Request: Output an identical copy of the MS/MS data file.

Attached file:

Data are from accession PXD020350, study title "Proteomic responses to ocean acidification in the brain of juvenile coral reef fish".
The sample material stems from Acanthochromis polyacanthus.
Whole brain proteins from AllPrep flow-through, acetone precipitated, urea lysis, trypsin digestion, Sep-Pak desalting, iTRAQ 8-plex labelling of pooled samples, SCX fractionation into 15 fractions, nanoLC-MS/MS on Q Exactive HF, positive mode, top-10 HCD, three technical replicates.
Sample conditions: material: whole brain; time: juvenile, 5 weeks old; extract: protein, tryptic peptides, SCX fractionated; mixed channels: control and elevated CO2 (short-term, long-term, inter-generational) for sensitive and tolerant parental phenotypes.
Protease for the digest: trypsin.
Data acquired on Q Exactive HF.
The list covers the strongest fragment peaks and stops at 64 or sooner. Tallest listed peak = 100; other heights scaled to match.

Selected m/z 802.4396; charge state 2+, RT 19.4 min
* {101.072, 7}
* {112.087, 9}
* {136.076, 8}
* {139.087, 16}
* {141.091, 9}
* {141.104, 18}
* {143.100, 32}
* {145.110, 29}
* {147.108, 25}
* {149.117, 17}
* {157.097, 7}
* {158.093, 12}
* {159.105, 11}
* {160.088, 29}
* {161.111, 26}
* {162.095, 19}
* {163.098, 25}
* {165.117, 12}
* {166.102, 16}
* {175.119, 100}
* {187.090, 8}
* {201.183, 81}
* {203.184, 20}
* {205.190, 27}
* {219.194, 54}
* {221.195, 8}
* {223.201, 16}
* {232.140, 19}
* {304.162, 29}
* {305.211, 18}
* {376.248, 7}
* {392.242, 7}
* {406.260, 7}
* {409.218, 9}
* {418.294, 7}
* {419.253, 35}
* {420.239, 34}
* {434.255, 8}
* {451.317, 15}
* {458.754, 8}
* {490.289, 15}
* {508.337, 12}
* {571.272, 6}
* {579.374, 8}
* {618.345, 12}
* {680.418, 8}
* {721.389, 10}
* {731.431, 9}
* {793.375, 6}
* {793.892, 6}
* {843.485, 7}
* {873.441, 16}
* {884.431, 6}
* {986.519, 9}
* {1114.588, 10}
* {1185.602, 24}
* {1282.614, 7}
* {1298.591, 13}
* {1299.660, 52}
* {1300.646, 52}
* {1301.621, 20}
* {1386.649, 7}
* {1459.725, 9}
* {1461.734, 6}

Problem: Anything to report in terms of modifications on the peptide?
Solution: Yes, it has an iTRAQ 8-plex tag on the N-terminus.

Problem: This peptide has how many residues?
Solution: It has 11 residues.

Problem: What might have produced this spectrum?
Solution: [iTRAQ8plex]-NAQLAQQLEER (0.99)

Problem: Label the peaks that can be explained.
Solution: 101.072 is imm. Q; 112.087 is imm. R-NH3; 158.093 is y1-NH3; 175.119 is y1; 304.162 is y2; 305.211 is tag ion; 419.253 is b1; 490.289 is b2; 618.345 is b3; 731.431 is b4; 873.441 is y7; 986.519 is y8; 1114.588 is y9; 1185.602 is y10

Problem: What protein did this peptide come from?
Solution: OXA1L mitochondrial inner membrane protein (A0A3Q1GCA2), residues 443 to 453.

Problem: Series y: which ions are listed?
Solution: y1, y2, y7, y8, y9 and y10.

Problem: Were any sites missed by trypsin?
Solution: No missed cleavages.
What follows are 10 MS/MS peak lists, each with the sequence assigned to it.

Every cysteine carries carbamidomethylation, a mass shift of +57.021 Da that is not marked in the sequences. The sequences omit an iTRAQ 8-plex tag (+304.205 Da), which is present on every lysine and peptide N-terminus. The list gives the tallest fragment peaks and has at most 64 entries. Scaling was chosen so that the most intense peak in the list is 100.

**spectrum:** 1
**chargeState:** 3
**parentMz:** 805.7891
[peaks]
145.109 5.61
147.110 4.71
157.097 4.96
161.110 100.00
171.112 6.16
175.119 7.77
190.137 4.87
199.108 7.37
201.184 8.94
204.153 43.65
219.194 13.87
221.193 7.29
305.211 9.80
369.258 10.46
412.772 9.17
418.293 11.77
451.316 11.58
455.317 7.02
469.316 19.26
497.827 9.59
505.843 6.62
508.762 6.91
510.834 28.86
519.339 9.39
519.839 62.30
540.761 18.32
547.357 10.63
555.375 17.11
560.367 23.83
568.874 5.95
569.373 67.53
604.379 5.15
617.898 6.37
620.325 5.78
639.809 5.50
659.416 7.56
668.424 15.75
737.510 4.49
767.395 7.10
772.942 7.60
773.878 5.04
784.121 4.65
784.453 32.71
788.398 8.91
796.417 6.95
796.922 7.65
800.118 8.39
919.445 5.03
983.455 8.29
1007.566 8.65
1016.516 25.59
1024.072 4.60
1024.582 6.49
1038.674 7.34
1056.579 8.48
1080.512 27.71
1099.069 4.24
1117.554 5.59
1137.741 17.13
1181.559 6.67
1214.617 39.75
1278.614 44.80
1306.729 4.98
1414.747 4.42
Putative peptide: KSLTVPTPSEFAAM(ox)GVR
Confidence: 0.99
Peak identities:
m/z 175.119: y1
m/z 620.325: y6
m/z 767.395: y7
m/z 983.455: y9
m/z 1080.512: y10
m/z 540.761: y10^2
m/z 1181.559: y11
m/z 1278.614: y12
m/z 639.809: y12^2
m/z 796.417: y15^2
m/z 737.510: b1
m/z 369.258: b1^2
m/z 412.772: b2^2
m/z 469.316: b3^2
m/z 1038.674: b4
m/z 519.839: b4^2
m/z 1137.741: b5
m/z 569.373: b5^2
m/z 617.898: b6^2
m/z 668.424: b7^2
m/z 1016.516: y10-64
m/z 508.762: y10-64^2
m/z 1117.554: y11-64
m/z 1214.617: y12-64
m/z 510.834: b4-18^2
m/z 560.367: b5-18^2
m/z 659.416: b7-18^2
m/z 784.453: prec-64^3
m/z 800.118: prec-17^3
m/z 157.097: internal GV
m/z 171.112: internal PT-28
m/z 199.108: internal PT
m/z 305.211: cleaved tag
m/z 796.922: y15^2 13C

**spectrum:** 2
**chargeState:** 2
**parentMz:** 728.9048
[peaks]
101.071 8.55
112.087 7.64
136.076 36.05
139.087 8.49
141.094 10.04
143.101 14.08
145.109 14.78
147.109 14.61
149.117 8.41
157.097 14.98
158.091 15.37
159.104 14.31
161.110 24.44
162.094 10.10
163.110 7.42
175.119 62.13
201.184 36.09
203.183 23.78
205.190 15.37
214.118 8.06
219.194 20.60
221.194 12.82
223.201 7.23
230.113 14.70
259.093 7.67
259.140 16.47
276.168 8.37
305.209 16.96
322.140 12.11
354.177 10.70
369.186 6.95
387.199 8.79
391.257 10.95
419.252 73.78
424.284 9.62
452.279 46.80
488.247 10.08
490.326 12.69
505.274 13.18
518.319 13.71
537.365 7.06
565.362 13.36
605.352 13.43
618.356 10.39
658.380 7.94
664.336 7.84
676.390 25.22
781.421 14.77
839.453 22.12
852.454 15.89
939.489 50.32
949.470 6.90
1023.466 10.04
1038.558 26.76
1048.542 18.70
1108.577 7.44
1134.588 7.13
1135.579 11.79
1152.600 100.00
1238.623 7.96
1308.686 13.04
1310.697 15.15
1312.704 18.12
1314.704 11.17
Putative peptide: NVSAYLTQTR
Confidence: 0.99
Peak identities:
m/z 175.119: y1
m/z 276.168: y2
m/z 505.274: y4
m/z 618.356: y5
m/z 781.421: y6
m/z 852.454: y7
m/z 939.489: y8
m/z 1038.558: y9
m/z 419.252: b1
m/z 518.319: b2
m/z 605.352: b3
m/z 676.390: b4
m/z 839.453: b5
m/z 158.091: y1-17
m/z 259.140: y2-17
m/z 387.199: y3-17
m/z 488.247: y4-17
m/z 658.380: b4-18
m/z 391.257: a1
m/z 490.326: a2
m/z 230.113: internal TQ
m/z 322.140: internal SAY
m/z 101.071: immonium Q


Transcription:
Data are from accession PXD020350, study title "Proteomic responses to ocean acidification in the brain of juvenile coral reef fish".
The sample material stems from Acanthochromis polyacanthus.
Whole brain proteins from AllPrep flow-through, acetone precipitated, urea lysis, trypsin digestion, Sep-Pak desalting, iTRAQ 8-plex labelling of pooled samples, SCX fractionation into 15 fractions, nanoLC-MS/MS on Q Exactive HF, positive mode, top-10 HCD, three technical replicates.
Sample conditions: material: whole brain; time: juvenile, 5 weeks old; extract: protein, tryptic peptides, SCX fractionated; mixed channels: control and elevated CO2 (short-term, long-term, inter-generational) for sensitive and tolerant parental phenotypes.
Protease for the digest: trypsin.
Data acquired on Q Exactive HF.
The list covers the strongest fragment peaks and stops at 64 or sooner. Tallest listed peak = 100; other heights scaled to match.

Selected m/z 802.4396; charge state 2+, RT 19.4 min
* {101.072, 7}
* {112.087, 9}
* {136.076, 8}
* {139.087, 16}
* {141.091, 9}
* {141.104, 18}
* {143.100, 32}
* {145.110, 29}
* {147.108, 25}
* {149.117, 17}
* {157.097, 7}
* {158.093, 12}
* {159.105, 11}
* {160.088, 29}
* {161.111, 26}
* {162.095, 19}
* {163.098, 25}
* {165.117, 12}
* {166.102, 16}
* {175.119, 100}
* {187.090, 8}
* {201.183, 81}
* {203.184, 20}
* {205.190, 27}
* {219.194, 54}
* {221.195, 8}
* {223.201, 16}
* {232.140, 19}
* {304.162, 29}
* {305.211, 18}
* {376.248, 7}
* {392.242, 7}
* {406.260, 7}
* {409.218, 9}
* {418.294, 7}
* {419.253, 35}
* {420.239, 34}
* {434.255, 8}
* {451.317, 15}
* {458.754, 8}
* {490.289, 15}
* {508.337, 12}
* {571.272, 6}
* {579.374, 8}
* {618.345, 12}
* {680.418, 8}
* {721.389, 10}
* {731.431, 9}
* {793.375, 6}
* {793.892, 6}
* {843.485, 7}
* {873.441, 16}
* {884.431, 6}
* {986.519, 9}
* {1114.588, 10}
* {1185.602, 24}
* {1282.614, 7}
* {1298.591, 13}
* {1299.660, 52}
* {1300.646, 52}
* {1301.621, 20}
* {1386.649, 7}
* {1459.725, 9}
* {1461.734, 6}

Problem: Anything to report in terms of modifications on the peptide?
Solution: Yes, it has an iTRAQ 8-plex tag on the N-terminus.

Problem: This peptide has how many residues?
Solution: It has 11 residues.

Problem: What might have produced this spectrum?
Solution: [iTRAQ8plex]-NAQLAQQLEER (0.99)

Problem: Label the peaks that can be explained.
Solution: 101.072 is imm. Q; 112.087 is imm. R-NH3; 158.093 is y1-NH3; 175.119 is y1; 304.162 is y2; 305.211 is tag ion; 419.253 is b1; 490.289 is b2; 618.345 is b3; 731.431 is b4; 873.441 is y7; 986.519 is y8; 1114.588 is y9; 1185.602 is y10

Problem: What protein did this peptide come from?
Solution: OXA1L mitochondrial inner membrane protein (A0A3Q1GCA2), residues 443 to 453.

Problem: Series y: which ions are listed?
Solution: y1, y2, y7, y8, y9 and y10.

Problem: Were any sites missed by trypsin?
Solution: No missed cleavages.
What follows are 10 MS/MS peak lists, each with the sequence assigned to it.

Every cysteine carries carbamidomethylation, a mass shift of +57.021 Da that is not marked in the sequences. The sequences omit an iTRAQ 8-plex tag (+304.205 Da), which is present on every lysine and peptide N-terminus. The list gives the tallest fragment peaks and has at most 64 entries. Scaling was chosen so that the most intense peak in the list is 100.

**spectrum:** 1
**chargeState:** 3
**parentMz:** 805.7891
[peaks]
145.109 5.61
147.110 4.71
157.097 4.96
161.110 100.00
171.112 6.16
175.119 7.77
190.137 4.87
199.108 7.37
201.184 8.94
204.153 43.65
219.194 13.87
221.193 7.29
305.211 9.80
369.258 10.46
412.772 9.17
418.293 11.77
451.316 11.58
455.317 7.02
469.316 19.26
497.827 9.59
505.843 6.62
508.762 6.91
510.834 28.86
519.339 9.39
519.839 62.30
540.761 18.32
547.357 10.63
555.375 17.11
560.367 23.83
568.874 5.95
569.373 67.53
604.379 5.15
617.898 6.37
620.325 5.78
639.809 5.50
659.416 7.56
668.424 15.75
737.510 4.49
767.395 7.10
772.942 7.60
773.878 5.04
784.121 4.65
784.453 32.71
788.398 8.91
796.417 6.95
796.922 7.65
800.118 8.39
919.445 5.03
983.455 8.29
1007.566 8.65
1016.516 25.59
1024.072 4.60
1024.582 6.49
1038.674 7.34
1056.579 8.48
1080.512 27.71
1099.069 4.24
1117.554 5.59
1137.741 17.13
1181.559 6.67
1214.617 39.75
1278.614 44.80
1306.729 4.98
1414.747 4.42
Putative peptide: KSLTVPTPSEFAAM(ox)GVR
Confidence: 0.99
Peak identities:
m/z 175.119: y1
m/z 620.325: y6
m/z 767.395: y7
m/z 983.455: y9
m/z 1080.512: y10
m/z 540.761: y10^2
m/z 1181.559: y11
m/z 1278.614: y12
m/z 639.809: y12^2
m/z 796.417: y15^2
m/z 737.510: b1
m/z 369.258: b1^2
m/z 412.772: b2^2
m/z 469.316: b3^2
m/z 1038.674: b4
m/z 519.839: b4^2
m/z 1137.741: b5
m/z 569.373: b5^2
m/z 617.898: b6^2
m/z 668.424: b7^2
m/z 1016.516: y10-64
m/z 508.762: y10-64^2
m/z 1117.554: y11-64
m/z 1214.617: y12-64
m/z 510.834: b4-18^2
m/z 560.367: b5-18^2
m/z 659.416: b7-18^2
m/z 784.453: prec-64^3
m/z 800.118: prec-17^3
m/z 157.097: internal GV
m/z 171.112: internal PT-28
m/z 199.108: internal PT
m/z 305.211: cleaved tag
m/z 796.922: y15^2 13C

**spectrum:** 2
**chargeState:** 2
**parentMz:** 728.9048
[peaks]
101.071 8.55
112.087 7.64
136.076 36.05
139.087 8.49
141.094 10.04
143.101 14.08
145.109 14.78
147.109 14.61
149.117 8.41
157.097 14.98
158.091 15.37
159.104 14.31
161.110 24.44
162.094 10.10
163.110 7.42
175.119 62.13
201.184 36.09
203.183 23.78
205.190 15.37
214.118 8.06
219.194 20.60
221.194 12.82
223.201 7.23
230.113 14.70
259.093 7.67
259.140 16.47
276.168 8.37
305.209 16.96
322.140 12.11
354.177 10.70
369.186 6.95
387.199 8.79
391.257 10.95
419.252 73.78
424.284 9.62
452.279 46.80
488.247 10.08
490.326 12.69
505.274 13.18
518.319 13.71
537.365 7.06
565.362 13.36
605.352 13.43
618.356 10.39
658.380 7.94
664.336 7.84
676.390 25.22
781.421 14.77
839.453 22.12
852.454 15.89
939.489 50.32
949.470 6.90
1023.466 10.04
1038.558 26.76
1048.542 18.70
1108.577 7.44
1134.588 7.13
1135.579 11.79
1152.600 100.00
1238.623 7.96
1308.686 13.04
1310.697 15.15
1312.704 18.12
1314.704 11.17
Putative peptide: NVSAYLTQTR
Confidence: 0.99
Peak identities:
m/z 175.119: y1
m/z 276.168: y2
m/z 505.274: y4
m/z 618.356: y5
m/z 781.421: y6
m/z 852.454: y7
m/z 939.489: y8
m/z 1038.558: y9
m/z 419.252: b1
m/z 518.319: b2
m/z 605.352: b3
m/z 676.390: b4
m/z 839.453: b5
m/z 158.091: y1-17
m/z 259.140: y2-17
m/z 387.199: y3-17
m/z 488.247: y4-17
m/z 658.380: b4-18
m/z 391.257: a1
m/z 490.326: a2
m/z 230.113: internal TQ
m/z 322.140: internal SAY
m/z 101.071: immonium Q